She did a double major because she’s interested in psychology but decided she could reach more people with journalism. “Psychology is helping one person at a time, but with journalism you can spread the word and make everyone fix their own problems,” she says.

Victoria is looking to continue her reporting on social issues such as homelessness, mental health concerns and housing.

“There’s a lot of stuff that needs to be done, and I want to be part of the solutions aspect,” she says.

Jake Indursky

Jake is originally from Westwood, Massachusetts, outside of Boston, but he has been living in New York City for the last eight years. 

Jake Indursky intern headshot mugshot portrait
Honolulu Civil Beat intern Jake Indursky is interested in local politics. (Kevin Fujii/Civil Beat/2023)

“I got interested in local politics there and realized that journalism is an important piece of making local politics work,” he says. “There’s a lot that happens that needs to be reported and isn’t.”

Jake graduated with a master’s degree from the Columbia School of Journalism in May.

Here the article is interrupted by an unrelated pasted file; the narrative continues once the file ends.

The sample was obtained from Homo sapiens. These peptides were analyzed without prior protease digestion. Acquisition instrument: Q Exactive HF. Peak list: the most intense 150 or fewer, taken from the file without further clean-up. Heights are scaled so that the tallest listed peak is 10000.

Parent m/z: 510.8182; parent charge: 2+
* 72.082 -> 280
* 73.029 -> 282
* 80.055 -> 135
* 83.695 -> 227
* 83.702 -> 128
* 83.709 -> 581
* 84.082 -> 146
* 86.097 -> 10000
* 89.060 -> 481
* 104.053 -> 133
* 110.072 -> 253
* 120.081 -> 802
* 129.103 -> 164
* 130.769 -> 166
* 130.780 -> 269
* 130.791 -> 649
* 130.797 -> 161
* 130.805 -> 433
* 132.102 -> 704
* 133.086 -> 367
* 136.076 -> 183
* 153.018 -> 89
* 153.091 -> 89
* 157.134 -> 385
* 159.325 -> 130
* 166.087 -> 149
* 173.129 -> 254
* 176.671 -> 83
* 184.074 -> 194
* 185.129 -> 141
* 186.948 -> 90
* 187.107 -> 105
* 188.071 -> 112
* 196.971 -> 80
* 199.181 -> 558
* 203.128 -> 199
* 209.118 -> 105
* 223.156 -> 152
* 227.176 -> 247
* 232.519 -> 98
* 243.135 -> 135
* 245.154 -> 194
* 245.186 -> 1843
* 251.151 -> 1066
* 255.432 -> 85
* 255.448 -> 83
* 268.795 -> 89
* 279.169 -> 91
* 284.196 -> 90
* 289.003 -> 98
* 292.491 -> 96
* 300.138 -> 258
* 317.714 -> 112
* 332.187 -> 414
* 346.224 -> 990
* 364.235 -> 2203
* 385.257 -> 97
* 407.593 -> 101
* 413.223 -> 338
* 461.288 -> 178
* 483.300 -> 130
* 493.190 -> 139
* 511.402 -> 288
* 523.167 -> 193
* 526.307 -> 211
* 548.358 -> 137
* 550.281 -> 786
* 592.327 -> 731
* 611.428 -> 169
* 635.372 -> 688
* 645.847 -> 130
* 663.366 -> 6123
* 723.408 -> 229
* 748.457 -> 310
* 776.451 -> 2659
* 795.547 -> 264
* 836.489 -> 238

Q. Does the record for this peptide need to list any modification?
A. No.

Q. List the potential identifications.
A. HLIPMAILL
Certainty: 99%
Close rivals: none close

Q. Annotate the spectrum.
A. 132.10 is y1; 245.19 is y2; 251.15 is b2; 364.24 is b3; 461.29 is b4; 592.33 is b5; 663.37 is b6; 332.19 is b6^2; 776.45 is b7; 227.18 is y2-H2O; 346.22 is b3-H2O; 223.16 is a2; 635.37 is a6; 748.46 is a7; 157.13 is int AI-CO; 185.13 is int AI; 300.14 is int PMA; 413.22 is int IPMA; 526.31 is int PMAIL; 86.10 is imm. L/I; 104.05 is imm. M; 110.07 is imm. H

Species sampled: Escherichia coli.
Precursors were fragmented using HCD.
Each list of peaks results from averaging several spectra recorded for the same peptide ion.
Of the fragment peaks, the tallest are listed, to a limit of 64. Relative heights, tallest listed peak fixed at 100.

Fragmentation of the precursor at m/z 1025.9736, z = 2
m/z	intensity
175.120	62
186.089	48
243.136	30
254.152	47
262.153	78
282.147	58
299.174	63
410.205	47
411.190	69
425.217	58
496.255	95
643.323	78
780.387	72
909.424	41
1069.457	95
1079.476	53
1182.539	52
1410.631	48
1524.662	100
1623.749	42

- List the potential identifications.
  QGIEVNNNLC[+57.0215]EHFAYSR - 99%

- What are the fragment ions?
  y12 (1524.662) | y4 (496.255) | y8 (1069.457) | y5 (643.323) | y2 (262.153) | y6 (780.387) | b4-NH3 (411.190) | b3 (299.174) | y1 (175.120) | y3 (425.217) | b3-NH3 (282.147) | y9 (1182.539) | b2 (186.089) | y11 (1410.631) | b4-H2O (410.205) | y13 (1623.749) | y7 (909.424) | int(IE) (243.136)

He already has a strong connection to Hawaii as several family members live, or have lived, in the islands.

He hopes to take his journalism to a higher level while reporting at Civil Beat. He’s interested in the intersection of politics, development and business. 

“When I went to school I had an image of the kind of journalism I wanted to be doing, which is covering local politics in a community and being in the community,” he says. “Looking at what Civil Beat does it’s exactly that. So it felt like a really good fit.”

“Also getting to come to a new city and an island was an opportunity that was hard to say no to.,” he adds.

Jake is enjoying the change of pace on the island compared with New York City and he’s making new friends. He’s also learning how to surf and on the lookout for places to play basketball.

“The biggest thing for me is being able to do some stories I’m really proud of, that speak to a real issue or something that’s really happening in the community now,” he says.

Alex Eichenstein

Alex, originally from Long Island, New York, graduated in May with a master’s degree from the Columbia School of Journalism. She got her bachelor’s degree from the University of Delaware.

Alex Eichenstein intern headshot mugshot portrait
Columbia Journalism School graduate Alex Eichenstein traveled to Honolulu for her Civil Beat internship. (Kevin Fujii/Civil Beat/2023)

She initially expected to report on arts and culture but ended up doing more investigative and health care reporting. 

Before going to journalism school, Alex worked in newsrooms such as the Center for Public Integrity, a nonprofit investigative news organization, as well as the tech-focused website Protocol, which closed last year.

Alex also did film production internships but has landed on journalism as a primary interest.